Event Title

The Effects of Feedforward Self-modeling on Self-Efficacy Beliefs

Presenter Information

Kaylie Balvaneda

Presentation Type

Oral Presentation

Major

Kinesiology

Category

Health, Nutrition and Clinical Studies

Session Number

03

Location

RM 217

Faculty Mentor

Dr. Amanda Rymal

Juror Names

Salome Mshigeni, Codi Lazar, Benjamin Becerra

Start Date

5-16-2019 1:00 PM

End Date

5-16-2019 1:20 PM

Abstract

An abundance of research has investigated the relationship between self-as-a-model techniques and the effects on one’s self-efficacy (see McCullagh et al., 2012). Of specific interest here is the feedforward self-modeling technique (FF; i.e., viewing oneself perform at levels not yet achieved using edited video). Within the FF technique, one could produce a mirror image of a skill to demonstrate an individual performing that skill on the contralateral side of the actual performance. One way a FF technique could boost performance is through altered self-efficacy beliefs. FF techniques could boost self-efficacy beliefs through the past performance and vicarious experience mechanisms outlined in the self-efficacy theory. To our knowledge, the effects of FF self-modeling in the form of mirror reversal (FF-MR) on one’s self-efficacy beliefs has not been investigated. Thus, this research examined the effects of (FF-MR) on basketball free throw self-efficacy for the non-dominant hand. Participants (n = 26) participated in four sessions (baseline, two intervention days, and retention) over a four-week period. During each session, participants completed 10 free throw shots with their non-dominant hand and completed the self-efficacy questionnaire. FF-MR videos were viewed during the two intervention phases. A RM-ANOVA was conducted. Results indicated a significant main effect for time (F(3, 75) = 3.95, p = 0.01, eta = 0.14, power = 0.81). The results suggest that the use of FF-MR videos increased self-efficacy beliefs of a free throw performance of the non-dominant hand. Practical application of results along with strengths and weaknesses will be discussed.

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May 16th, 1:00 PM May 16th, 1:20 PM

The Effects of Feedforward Self-modeling on Self-Efficacy Beliefs

RM 217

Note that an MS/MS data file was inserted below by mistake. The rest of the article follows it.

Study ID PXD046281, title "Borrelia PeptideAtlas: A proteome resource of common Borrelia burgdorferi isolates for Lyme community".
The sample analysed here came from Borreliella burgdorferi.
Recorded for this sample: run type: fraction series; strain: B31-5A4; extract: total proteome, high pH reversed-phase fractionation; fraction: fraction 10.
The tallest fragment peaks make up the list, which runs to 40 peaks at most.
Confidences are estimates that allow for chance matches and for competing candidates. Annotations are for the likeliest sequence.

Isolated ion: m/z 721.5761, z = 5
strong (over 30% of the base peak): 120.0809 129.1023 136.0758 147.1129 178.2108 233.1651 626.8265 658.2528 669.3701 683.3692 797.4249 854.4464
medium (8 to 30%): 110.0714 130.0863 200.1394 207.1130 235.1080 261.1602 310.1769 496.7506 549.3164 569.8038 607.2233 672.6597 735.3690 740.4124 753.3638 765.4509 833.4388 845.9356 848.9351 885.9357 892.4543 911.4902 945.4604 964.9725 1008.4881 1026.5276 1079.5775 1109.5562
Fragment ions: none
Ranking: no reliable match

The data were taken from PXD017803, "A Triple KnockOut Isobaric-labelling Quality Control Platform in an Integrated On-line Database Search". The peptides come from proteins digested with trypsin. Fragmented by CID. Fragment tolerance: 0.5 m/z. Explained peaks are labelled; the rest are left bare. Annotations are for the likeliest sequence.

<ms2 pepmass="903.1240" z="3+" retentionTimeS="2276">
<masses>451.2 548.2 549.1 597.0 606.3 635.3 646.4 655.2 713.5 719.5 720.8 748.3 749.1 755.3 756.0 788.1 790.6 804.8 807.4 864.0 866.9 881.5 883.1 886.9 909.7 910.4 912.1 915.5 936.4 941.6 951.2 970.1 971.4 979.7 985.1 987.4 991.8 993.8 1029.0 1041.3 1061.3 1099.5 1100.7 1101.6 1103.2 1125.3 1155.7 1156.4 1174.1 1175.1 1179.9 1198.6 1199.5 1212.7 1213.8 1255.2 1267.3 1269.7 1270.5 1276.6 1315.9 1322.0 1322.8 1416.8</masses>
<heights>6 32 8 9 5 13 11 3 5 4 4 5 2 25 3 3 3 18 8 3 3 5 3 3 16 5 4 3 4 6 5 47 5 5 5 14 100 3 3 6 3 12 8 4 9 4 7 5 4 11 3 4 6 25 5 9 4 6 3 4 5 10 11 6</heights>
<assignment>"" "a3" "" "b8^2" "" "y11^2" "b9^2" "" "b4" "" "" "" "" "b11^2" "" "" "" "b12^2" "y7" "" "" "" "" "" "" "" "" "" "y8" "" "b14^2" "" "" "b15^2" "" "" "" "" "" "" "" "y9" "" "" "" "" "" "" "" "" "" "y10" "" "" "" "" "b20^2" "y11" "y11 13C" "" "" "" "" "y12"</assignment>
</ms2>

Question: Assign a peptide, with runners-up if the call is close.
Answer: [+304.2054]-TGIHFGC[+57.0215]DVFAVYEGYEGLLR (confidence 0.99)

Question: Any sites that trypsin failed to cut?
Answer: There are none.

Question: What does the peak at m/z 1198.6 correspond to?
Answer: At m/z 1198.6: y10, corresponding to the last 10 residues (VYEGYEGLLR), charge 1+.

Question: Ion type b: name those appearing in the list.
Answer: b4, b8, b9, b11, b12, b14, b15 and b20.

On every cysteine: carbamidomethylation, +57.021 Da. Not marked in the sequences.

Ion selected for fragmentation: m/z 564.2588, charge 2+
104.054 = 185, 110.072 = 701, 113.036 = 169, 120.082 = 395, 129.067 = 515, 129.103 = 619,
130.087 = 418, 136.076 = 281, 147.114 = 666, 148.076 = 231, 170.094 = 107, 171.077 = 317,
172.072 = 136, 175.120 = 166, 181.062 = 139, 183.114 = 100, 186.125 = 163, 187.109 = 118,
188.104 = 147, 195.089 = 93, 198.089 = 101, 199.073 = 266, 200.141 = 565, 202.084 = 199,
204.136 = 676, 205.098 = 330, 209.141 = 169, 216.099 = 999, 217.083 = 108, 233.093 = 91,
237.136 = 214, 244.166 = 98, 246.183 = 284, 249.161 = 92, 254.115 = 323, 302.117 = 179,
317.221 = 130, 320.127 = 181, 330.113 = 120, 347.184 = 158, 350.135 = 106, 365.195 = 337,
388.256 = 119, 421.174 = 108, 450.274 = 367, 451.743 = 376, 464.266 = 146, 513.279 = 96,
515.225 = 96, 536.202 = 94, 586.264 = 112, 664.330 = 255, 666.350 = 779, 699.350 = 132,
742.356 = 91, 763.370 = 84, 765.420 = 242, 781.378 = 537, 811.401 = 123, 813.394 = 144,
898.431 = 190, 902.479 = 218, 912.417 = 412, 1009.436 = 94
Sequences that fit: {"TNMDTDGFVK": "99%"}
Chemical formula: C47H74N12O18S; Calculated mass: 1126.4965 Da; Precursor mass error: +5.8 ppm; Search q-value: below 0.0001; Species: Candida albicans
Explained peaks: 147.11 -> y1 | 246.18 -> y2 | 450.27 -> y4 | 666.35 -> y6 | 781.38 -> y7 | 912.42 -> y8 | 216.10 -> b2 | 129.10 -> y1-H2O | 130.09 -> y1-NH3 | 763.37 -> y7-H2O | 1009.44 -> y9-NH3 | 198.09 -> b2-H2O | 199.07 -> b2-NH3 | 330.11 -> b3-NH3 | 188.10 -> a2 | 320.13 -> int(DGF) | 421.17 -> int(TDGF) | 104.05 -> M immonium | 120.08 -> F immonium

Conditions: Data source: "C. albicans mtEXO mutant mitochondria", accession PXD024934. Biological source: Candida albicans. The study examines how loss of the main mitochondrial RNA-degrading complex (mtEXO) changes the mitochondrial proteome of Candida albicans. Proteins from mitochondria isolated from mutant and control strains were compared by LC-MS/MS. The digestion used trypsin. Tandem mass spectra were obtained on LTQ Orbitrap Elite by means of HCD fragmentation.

An abundance of research has investigated the relationship between self-as-a-model techniques and the effects on one’s self-efficacy (see McCullagh et al., 2012). Of specific interest here is the feedforward self-modeling technique (FF; i.e., viewing oneself perform at levels not yet achieved using edited video). Within the FF technique, one could produce a mirror image of a skill to demonstrate an individual performing that skill on the contralateral side of the actual performance. One way a FF technique could boost performance is through altered self-efficacy beliefs. FF techniques could boost self-efficacy beliefs through the past performance and vicarious experience mechanisms outlined in the self-efficacy theory. To our knowledge, the effects of FF self-modeling in the form of mirror reversal (FF-MR) on one’s self-efficacy beliefs has not been investigated. Thus, this research examined the effects of (FF-MR) on basketball free throw self-efficacy for the non-dominant hand. Participants (n = 26) participated in four sessions (baseline, two intervention days, and retention) over a four-week period. During each session, participants completed 10 free throw shots with their non-dominant hand and completed the self-efficacy questionnaire. FF-MR videos were viewed during the two intervention phases. A RM-ANOVA was conducted. Results indicated a significant main effect for time (F(3, 75) = 3.95, p = 0.01, eta = 0.14, power = 0.81). The results suggest that the use of FF-MR videos increased self-efficacy beliefs of a free throw performance of the non-dominant hand. Practical application of results along with strengths and weaknesses will be discussed.